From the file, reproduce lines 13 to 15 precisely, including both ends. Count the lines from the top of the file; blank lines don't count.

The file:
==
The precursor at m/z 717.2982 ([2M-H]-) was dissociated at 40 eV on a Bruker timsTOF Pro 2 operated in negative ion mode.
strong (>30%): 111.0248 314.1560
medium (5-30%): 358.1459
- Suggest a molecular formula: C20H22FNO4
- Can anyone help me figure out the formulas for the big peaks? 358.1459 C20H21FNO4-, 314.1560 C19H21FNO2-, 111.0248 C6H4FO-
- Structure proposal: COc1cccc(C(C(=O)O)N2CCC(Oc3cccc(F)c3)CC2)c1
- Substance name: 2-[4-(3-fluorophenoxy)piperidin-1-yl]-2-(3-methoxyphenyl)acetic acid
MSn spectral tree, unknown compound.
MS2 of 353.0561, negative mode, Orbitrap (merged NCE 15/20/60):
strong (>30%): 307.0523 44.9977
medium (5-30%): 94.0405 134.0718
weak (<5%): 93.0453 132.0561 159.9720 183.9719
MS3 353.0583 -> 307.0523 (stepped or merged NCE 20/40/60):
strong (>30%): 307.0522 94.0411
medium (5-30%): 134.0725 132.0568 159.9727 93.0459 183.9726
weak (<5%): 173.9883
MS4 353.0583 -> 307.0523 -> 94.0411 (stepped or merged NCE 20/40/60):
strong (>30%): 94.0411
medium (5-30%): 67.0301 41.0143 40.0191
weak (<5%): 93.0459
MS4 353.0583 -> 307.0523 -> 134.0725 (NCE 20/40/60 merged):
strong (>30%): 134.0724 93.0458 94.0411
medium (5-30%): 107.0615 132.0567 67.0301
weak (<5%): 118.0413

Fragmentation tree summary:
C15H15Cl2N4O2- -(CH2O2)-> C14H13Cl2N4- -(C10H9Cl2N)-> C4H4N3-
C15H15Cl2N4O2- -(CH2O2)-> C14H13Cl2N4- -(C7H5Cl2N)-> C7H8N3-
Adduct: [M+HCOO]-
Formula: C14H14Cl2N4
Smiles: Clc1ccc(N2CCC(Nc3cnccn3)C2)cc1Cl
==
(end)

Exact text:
MS3 353.0583 -> 307.0523 (stepped or merged NCE 20/40/60):
strong (>30%): 307.0522 94.0411
medium (5-30%): 134.0725 132.0568 159.9727 93.0459 183.9726